Sue’s thoughts: sue the IRS to compel stripping the Mormon Church of their tax-exempt status. It might work, because their Yes on Prop 8 activities appear to violate laws forbidding non-profits to engage in political activity. She specifically focuses on who might have the right to sue:
In the 1980’s, Abortion Rights Mobilization and other plaintiffs sued the IRS in an attempt to compel the revocation of the Catholic Church’s tax exempt status under 501(c)(3).
The Catholic Church had been campaigning vigorously against abortion rights, and pouring a lot of money into their cause.
The case went all the way to the Supreme Court, which held that the plaintiffs had no legal standing to bring the suit.
As I understand it, “standing” is the right to initiate or participate in a legal action.
Under Supreme Court doctrine, those bringing lawsuits in Federal court must first demonstrate that they have standing to sue, usually by showing that they have suffered in some concrete way.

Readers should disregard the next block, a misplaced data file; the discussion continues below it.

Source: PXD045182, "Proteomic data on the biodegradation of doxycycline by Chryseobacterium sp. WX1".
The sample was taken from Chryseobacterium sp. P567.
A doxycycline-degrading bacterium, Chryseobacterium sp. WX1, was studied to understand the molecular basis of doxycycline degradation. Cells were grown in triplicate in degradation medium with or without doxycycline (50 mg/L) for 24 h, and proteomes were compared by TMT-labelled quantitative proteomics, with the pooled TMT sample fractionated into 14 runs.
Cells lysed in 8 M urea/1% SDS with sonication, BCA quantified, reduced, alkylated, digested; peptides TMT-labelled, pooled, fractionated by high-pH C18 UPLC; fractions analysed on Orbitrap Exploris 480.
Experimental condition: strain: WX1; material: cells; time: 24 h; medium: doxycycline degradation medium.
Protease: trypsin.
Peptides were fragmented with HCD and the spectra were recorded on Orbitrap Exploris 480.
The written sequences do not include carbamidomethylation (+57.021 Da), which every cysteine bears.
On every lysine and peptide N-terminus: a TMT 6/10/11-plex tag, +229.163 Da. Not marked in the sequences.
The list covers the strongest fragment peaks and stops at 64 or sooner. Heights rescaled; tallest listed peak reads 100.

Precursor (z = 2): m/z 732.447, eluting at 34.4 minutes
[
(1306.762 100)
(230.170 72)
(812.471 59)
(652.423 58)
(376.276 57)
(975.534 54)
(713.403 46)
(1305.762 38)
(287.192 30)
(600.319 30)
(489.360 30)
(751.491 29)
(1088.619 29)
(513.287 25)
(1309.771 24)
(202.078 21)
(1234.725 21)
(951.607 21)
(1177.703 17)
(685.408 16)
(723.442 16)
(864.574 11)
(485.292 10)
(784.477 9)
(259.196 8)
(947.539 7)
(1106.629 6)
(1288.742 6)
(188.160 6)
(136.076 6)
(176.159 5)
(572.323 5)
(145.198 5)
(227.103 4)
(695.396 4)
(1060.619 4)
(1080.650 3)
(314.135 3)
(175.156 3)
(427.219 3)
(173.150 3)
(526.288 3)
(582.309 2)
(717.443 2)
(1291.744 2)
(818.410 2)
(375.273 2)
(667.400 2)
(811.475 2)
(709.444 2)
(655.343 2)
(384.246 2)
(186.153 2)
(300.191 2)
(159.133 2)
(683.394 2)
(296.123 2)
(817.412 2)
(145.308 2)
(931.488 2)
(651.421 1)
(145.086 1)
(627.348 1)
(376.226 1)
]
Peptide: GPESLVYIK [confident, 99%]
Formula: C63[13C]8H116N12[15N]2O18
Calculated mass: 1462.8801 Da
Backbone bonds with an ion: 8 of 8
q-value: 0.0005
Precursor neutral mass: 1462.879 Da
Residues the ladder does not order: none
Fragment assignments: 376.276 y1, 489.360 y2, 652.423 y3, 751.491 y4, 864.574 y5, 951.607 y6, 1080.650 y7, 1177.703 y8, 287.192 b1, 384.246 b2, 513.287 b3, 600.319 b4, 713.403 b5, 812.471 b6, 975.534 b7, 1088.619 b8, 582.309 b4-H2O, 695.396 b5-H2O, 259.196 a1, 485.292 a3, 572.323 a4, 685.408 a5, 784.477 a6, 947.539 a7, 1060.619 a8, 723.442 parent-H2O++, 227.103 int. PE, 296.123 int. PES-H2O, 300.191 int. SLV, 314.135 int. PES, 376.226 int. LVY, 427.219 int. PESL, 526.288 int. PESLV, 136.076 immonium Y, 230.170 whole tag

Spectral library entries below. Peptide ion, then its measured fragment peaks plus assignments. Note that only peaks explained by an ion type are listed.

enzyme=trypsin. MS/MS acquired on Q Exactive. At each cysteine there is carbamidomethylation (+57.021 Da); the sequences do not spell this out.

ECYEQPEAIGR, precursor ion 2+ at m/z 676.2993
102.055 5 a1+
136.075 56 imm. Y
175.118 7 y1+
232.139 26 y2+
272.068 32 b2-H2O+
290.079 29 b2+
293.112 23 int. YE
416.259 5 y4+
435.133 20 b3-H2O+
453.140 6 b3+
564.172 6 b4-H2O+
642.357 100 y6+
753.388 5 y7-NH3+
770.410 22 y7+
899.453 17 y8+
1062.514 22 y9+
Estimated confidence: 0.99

In the earlier Appeals Court decision, the judges determined that some of the plaintiffs had no injury beyond their “discomfiture at watching the Government allegedly fail to enforce the law with respect to a third party,” and that the abortion rights organizations did not have standing as competitors because by refraining from political activity, “they choose not to compete” with the church.
In the current matter, churches (LDS most prominently) seek to curtail the ability of the state to govern civil unions, and the ability of same-sex couples to marry. They wish to deny a plethora of legal benefits that go hand-in-hand with being married under the law.
Hence, you have injured parties, not hypotheticals.
I am not an attorney, I am a forensic accountant. Therefore I cannot argue the issue of legal standing vis-a-vis same-sex marriage. But it seems worth asking a civil rights attorney about.